Every year, more than four million young people experience homelessness in the U.S., 700,000 of them are adolescents under 18 years of age. By increasing coordination efforts between schools, child welfare agencies, and health and legal systems, we can ensure every community has a developmentally and culturally appropriate rapid response system focused on helping young people at risk of experiencing homelessness. We work with partners like Community Solutions and A Way Home Washington to ensure communities have the data necessary to quickly match young people’s needs with housing options.
Preventing and ending youth homelessness will only be possible if young people are involved in shaping the policy decisions that directly impact their lives. The Raikes Foundation partners with youth advocacy groups and community coalitions to educate policymakers on issues most pressing to young people experiencing homelessness and collaborates with government entities to ensure funding decisions incorporate a diverse set of perspectives centering Black and indigenous people of color as well as youth who identify as LGBTQ+. We created the Housing Our People Equitably (HOPE) Initiative to learn from young people with lived experience of homelessness and partner with them in grantmaking and leadership development opportunities.
Schools and advocacy
Young adults that do not graduate high school have a 3.5 times higher risk of experiencing homelessness than their peers who do graduate. We work with grant partners, schools, and communities to improve graduation rates and to ensure schools are equipped to help young people have stable housing. We believe the fight to end youth homelessness must also involve a diverse, inclusive advocacy movement, centering young people themselves to work with coordinated community systems to address policies and funding streams as prevention mechanisms.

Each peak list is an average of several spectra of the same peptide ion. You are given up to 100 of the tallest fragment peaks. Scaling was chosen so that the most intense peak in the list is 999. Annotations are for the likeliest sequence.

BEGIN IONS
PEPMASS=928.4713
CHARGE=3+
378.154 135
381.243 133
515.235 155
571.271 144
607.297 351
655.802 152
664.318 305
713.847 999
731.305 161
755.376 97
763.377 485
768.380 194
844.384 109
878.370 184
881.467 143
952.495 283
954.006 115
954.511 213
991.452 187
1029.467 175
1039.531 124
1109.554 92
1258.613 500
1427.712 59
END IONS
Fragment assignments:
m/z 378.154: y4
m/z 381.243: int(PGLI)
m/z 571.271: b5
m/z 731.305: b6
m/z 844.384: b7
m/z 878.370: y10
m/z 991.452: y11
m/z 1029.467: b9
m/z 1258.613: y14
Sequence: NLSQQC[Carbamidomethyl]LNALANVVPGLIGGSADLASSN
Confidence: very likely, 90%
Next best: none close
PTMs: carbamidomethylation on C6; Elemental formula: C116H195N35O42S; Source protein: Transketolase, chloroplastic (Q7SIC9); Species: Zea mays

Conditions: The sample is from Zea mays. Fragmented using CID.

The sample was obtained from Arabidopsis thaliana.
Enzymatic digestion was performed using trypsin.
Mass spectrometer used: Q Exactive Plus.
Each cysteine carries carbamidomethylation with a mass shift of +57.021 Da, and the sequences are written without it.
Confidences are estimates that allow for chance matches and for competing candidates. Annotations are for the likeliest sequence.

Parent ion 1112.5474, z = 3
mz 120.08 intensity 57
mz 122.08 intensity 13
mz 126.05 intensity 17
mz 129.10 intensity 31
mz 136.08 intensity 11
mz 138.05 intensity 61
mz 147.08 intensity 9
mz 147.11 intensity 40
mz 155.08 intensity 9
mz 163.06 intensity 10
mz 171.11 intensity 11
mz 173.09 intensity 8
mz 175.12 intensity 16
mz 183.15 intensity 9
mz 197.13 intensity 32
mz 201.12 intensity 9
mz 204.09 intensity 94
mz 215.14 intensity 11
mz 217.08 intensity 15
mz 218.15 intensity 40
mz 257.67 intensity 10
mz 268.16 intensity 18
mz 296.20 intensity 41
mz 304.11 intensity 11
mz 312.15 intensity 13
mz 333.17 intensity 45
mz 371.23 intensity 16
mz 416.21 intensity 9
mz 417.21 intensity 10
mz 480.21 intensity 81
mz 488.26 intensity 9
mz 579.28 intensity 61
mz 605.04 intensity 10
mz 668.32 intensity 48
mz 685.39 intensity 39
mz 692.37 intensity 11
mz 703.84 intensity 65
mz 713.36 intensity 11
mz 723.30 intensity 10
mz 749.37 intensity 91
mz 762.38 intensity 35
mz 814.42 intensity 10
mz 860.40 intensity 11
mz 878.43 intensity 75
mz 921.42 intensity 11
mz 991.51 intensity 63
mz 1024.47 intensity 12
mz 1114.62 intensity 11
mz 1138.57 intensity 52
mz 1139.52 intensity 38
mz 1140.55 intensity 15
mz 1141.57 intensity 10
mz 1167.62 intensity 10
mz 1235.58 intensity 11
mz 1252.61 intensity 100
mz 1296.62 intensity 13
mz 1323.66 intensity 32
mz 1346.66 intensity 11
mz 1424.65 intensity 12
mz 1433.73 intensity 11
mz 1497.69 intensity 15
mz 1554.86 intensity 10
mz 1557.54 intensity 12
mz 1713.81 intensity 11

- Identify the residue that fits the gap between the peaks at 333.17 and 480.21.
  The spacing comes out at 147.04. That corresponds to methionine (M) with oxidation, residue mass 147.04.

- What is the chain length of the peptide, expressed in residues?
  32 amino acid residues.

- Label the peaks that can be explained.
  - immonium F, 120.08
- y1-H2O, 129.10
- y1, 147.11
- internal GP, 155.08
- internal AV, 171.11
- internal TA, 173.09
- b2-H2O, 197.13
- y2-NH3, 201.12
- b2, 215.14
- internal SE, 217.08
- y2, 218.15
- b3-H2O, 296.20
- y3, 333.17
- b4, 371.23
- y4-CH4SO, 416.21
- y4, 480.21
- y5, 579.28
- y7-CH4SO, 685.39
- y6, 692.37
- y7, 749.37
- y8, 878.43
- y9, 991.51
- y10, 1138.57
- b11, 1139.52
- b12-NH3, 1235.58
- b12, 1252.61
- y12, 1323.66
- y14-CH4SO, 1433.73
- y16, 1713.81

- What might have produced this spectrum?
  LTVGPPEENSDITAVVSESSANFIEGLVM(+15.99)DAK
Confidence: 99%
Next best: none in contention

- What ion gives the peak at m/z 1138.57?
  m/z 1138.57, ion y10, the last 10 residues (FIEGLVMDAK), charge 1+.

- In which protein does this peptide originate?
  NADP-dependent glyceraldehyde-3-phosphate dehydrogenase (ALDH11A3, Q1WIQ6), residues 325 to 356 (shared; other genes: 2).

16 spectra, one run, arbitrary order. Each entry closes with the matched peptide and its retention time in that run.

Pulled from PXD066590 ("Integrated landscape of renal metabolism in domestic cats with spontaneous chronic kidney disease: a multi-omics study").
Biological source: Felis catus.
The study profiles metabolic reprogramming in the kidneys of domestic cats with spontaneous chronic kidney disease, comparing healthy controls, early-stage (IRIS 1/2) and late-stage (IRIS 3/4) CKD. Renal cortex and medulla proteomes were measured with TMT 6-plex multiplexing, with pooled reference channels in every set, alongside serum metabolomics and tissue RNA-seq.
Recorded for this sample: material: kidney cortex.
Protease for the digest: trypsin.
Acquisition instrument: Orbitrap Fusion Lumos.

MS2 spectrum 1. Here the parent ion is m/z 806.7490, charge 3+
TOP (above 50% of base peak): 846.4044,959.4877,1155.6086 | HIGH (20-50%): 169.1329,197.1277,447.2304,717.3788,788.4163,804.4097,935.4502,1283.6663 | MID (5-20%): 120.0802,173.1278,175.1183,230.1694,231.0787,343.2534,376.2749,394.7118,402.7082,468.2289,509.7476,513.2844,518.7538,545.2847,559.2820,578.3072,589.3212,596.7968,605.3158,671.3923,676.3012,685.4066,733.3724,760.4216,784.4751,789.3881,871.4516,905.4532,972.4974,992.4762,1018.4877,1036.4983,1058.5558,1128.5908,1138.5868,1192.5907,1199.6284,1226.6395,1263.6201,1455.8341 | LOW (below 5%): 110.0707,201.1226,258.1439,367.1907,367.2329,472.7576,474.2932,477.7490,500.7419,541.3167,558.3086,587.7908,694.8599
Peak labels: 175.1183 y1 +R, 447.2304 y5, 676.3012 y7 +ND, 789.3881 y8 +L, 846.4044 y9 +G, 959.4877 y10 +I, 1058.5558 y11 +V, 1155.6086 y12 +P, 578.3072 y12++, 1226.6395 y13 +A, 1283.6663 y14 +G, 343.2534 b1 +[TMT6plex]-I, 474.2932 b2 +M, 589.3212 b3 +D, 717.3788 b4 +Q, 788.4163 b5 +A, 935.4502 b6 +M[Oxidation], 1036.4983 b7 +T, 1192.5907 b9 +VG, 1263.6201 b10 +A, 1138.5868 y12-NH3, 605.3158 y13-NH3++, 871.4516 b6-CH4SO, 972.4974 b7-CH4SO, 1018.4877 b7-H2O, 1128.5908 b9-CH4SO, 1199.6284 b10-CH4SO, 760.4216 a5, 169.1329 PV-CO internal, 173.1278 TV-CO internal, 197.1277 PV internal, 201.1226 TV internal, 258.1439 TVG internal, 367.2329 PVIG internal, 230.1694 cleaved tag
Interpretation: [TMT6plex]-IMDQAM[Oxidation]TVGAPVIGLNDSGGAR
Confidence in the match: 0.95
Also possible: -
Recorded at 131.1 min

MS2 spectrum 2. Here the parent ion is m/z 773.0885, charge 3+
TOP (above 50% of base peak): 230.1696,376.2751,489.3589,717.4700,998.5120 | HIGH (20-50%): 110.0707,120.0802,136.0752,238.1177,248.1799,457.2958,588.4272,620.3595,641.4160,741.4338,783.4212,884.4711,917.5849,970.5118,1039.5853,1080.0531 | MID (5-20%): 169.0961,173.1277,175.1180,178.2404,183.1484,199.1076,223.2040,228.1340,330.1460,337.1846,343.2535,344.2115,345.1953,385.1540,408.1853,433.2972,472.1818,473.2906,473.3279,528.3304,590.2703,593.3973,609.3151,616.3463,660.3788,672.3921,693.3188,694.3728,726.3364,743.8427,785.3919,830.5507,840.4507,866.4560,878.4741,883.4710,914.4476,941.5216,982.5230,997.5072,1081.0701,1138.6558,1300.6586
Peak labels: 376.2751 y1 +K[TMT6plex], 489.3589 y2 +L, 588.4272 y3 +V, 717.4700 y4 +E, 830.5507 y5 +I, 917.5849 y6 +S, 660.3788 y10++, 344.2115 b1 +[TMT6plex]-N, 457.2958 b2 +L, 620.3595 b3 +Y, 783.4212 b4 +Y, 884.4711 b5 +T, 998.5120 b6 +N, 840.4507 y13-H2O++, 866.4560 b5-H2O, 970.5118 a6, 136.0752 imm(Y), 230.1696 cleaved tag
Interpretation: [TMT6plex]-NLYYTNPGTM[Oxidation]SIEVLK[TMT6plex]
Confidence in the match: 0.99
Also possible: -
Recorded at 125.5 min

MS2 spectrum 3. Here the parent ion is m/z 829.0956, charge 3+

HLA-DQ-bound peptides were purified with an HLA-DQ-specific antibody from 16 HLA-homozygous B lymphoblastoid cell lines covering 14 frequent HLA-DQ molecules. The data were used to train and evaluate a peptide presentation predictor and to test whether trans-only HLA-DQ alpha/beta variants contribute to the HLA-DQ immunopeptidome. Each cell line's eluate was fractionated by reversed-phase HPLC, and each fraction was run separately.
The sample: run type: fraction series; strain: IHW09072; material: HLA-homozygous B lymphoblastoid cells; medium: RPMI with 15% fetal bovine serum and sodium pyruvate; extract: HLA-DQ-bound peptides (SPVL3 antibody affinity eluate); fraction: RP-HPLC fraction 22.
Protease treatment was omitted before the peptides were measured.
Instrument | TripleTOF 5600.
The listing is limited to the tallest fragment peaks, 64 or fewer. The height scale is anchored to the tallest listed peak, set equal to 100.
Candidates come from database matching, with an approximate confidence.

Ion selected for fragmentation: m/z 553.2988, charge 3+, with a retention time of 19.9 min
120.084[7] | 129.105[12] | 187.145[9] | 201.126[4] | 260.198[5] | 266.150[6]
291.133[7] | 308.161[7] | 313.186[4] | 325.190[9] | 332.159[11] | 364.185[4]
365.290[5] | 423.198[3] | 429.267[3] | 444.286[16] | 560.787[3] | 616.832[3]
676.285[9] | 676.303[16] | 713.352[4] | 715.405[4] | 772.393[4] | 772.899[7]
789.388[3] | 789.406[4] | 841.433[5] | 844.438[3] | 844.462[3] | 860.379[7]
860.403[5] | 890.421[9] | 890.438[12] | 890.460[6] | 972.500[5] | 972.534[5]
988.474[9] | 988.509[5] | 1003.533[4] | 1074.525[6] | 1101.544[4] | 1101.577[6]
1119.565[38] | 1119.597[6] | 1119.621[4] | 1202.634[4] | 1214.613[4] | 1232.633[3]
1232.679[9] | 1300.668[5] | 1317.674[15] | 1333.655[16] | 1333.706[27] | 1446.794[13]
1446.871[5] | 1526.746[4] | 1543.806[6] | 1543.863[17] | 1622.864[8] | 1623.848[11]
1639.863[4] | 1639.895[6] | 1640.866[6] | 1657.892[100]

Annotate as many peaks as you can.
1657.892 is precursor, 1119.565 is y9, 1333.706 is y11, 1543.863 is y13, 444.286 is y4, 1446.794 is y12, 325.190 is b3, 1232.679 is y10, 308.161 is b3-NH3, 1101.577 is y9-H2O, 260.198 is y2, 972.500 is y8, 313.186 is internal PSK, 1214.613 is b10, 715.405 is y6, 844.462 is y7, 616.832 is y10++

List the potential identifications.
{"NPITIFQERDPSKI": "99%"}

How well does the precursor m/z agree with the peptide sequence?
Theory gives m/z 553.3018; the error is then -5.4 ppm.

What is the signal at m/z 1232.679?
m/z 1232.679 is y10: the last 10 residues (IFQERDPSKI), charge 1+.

See our other strategies
All students deserve educational experiences that affirm who they are and prepare them to thrive. We support youth, educators, and policymakers to reimagine and redesign our public education system so that all young people have an excellent education, no matter who they are or where they live.
In 2021, individual donors gave two-thirds of the total philanthropic dollars in the U.S. Our Impact-Driven Philanthropy Initiative is designed to support them in distributing more money with fewer restrictions to organizations working to dismantle the root causes of inequity and transform the systems that created them.
Resourcing Equity & Democracy
A well-functioning democracy for all requires a thriving multiracial society. The Resourcing Equity and Democracy portfolio at the Raikes Foundation strives to build capacity for democratic life by investing in organizing that builds the power of communities who have not had equal voice in our country’s institutions.